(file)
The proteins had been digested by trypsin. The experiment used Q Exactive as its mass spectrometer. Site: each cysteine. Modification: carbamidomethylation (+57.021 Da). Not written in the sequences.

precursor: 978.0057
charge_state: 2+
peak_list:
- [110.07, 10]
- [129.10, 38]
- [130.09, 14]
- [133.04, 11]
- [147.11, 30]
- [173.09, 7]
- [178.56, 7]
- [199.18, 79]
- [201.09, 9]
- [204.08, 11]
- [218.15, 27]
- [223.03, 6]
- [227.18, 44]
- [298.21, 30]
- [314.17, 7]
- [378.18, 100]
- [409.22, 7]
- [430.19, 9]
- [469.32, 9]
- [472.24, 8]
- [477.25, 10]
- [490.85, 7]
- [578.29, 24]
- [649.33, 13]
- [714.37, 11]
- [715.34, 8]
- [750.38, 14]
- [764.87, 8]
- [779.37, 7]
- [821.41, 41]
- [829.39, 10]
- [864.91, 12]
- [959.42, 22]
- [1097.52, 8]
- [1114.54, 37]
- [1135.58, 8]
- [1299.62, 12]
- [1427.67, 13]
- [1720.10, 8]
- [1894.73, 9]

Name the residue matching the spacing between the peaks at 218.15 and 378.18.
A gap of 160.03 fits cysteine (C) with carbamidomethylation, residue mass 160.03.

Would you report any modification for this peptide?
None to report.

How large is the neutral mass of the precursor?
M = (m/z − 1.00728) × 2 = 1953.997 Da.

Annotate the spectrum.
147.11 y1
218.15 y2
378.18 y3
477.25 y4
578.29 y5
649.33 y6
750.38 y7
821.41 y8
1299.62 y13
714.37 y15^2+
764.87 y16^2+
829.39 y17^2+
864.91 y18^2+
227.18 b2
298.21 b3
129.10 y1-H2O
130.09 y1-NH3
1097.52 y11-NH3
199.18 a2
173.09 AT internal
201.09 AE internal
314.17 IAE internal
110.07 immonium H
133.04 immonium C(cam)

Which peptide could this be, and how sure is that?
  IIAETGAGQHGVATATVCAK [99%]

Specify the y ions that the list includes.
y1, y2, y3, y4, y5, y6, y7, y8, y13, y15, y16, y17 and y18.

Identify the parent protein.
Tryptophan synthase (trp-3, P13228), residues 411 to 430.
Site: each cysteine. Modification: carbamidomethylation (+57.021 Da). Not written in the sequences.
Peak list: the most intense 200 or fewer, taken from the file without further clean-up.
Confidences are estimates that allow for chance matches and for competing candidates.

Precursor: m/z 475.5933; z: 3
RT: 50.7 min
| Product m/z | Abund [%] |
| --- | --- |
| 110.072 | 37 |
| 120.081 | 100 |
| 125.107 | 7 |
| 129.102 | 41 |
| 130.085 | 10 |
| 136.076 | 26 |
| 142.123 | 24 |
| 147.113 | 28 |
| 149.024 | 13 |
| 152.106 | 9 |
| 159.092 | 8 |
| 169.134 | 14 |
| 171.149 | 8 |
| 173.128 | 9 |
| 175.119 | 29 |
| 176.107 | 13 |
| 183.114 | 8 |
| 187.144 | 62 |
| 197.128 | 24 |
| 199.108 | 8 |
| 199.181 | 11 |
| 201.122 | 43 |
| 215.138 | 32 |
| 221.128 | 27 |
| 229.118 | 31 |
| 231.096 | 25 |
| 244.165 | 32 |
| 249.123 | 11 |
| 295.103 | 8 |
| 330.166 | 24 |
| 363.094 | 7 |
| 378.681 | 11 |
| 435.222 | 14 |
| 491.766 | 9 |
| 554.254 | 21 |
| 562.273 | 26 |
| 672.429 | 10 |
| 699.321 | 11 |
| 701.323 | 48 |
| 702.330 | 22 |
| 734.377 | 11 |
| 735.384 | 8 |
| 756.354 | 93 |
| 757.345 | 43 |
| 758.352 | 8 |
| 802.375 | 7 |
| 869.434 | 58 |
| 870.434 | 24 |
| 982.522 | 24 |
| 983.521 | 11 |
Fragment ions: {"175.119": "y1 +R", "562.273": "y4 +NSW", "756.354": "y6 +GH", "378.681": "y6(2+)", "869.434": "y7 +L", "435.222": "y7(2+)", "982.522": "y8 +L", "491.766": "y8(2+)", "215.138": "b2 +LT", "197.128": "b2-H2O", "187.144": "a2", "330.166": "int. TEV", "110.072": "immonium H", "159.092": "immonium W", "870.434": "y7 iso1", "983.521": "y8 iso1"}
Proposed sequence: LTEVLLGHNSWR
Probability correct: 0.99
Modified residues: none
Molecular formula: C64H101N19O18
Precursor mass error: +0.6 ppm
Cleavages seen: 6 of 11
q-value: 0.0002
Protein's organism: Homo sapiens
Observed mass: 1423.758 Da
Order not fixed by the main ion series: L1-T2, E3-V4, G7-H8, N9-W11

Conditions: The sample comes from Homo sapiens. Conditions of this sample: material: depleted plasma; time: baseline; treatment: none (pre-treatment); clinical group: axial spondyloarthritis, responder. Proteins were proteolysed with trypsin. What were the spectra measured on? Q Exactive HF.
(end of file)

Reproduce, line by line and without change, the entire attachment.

The proteins had been digested by trypsin. The experiment used Q Exactive as its mass spectrometer. Site: each cysteine. Modification: carbamidomethylation (+57.021 Da). Not written in the sequences.

precursor: 978.0057
charge_state: 2+
peak_list:
- [110.07, 10]
- [129.10, 38]
- [130.09, 14]
- [133.04, 11]
- [147.11, 30]
- [173.09, 7]
- [178.56, 7]
- [199.18, 79]
- [201.09, 9]
- [204.08, 11]
- [218.15, 27]
- [223.03, 6]
- [227.18, 44]
- [298.21, 30]
- [314.17, 7]
- [378.18, 100]
- [409.22, 7]
- [430.19, 9]
- [469.32, 9]
- [472.24, 8]
- [477.25, 10]
- [490.85, 7]
- [578.29, 24]
- [649.33, 13]
- [714.37, 11]
- [715.34, 8]
- [750.38, 14]
- [764.87, 8]
- [779.37, 7]
- [821.41, 41]
- [829.39, 10]
- [864.91, 12]
- [959.42, 22]
- [1097.52, 8]
- [1114.54, 37]
- [1135.58, 8]
- [1299.62, 12]
- [1427.67, 13]
- [1720.10, 8]
- [1894.73, 9]

Name the residue matching the spacing between the peaks at 218.15 and 378.18.
A gap of 160.03 fits cysteine (C) with carbamidomethylation, residue mass 160.03.

Would you report any modification for this peptide?
None to report.

How large is the neutral mass of the precursor?
M = (m/z − 1.00728) × 2 = 1953.997 Da.

Annotate the spectrum.
147.11 y1
218.15 y2
378.18 y3
477.25 y4
578.29 y5
649.33 y6
750.38 y7
821.41 y8
1299.62 y13
714.37 y15^2+
764.87 y16^2+
829.39 y17^2+
864.91 y18^2+
227.18 b2
298.21 b3
129.10 y1-H2O
130.09 y1-NH3
1097.52 y11-NH3
199.18 a2
173.09 AT internal
201.09 AE internal
314.17 IAE internal
110.07 immonium H
133.04 immonium C(cam)

Which peptide could this be, and how sure is that?
  IIAETGAGQHGVATATVCAK [99%]

Specify the y ions that the list includes.
y1, y2, y3, y4, y5, y6, y7, y8, y13, y15, y16, y17 and y18.

Identify the parent protein.
Tryptophan synthase (trp-3, P13228), residues 411 to 430.
Site: each cysteine. Modification: carbamidomethylation (+57.021 Da). Not written in the sequences.
Peak list: the most intense 200 or fewer, taken from the file without further clean-up.
Confidences are estimates that allow for chance matches and for competing candidates.

Precursor: m/z 475.5933; z: 3
RT: 50.7 min
| Product m/z | Abund [%] |
| --- | --- |
| 110.072 | 37 |
| 120.081 | 100 |
| 125.107 | 7 |
| 129.102 | 41 |
| 130.085 | 10 |
| 136.076 | 26 |
| 142.123 | 24 |
| 147.113 | 28 |
| 149.024 | 13 |
| 152.106 | 9 |
| 159.092 | 8 |
| 169.134 | 14 |
| 171.149 | 8 |
| 173.128 | 9 |
| 175.119 | 29 |
| 176.107 | 13 |
| 183.114 | 8 |
| 187.144 | 62 |
| 197.128 | 24 |
| 199.108 | 8 |
| 199.181 | 11 |
| 201.122 | 43 |
| 215.138 | 32 |
| 221.128 | 27 |
| 229.118 | 31 |
| 231.096 | 25 |
| 244.165 | 32 |
| 249.123 | 11 |
| 295.103 | 8 |
| 330.166 | 24 |
| 363.094 | 7 |
| 378.681 | 11 |
| 435.222 | 14 |
| 491.766 | 9 |
| 554.254 | 21 |
| 562.273 | 26 |
| 672.429 | 10 |
| 699.321 | 11 |
| 701.323 | 48 |
| 702.330 | 22 |
| 734.377 | 11 |
| 735.384 | 8 |
| 756.354 | 93 |
| 757.345 | 43 |
| 758.352 | 8 |
| 802.375 | 7 |
| 869.434 | 58 |
| 870.434 | 24 |
| 982.522 | 24 |
| 983.521 | 11 |
Fragment ions: {"175.119": "y1 +R", "562.273": "y4 +NSW", "756.354": "y6 +GH", "378.681": "y6(2+)", "869.434": "y7 +L", "435.222": "y7(2+)", "982.522": "y8 +L", "491.766": "y8(2+)", "215.138": "b2 +LT", "197.128": "b2-H2O", "187.144": "a2", "330.166": "int. TEV", "110.072": "immonium H", "159.092": "immonium W", "870.434": "y7 iso1", "983.521": "y8 iso1"}
Proposed sequence: LTEVLLGHNSWR
Probability correct: 0.99
Modified residues: none
Molecular formula: C64H101N19O18
Precursor mass error: +0.6 ppm
Cleavages seen: 6 of 11
q-value: 0.0002
Protein's organism: Homo sapiens
Observed mass: 1423.758 Da
Order not fixed by the main ion series: L1-T2, E3-V4, G7-H8, N9-W11

Conditions: The sample comes from Homo sapiens. Conditions of this sample: material: depleted plasma; time: baseline; treatment: none (pre-treatment); clinical group: axial spondyloarthritis, responder. Proteins were proteolysed with trypsin. What were the spectra measured on? Q Exactive HF.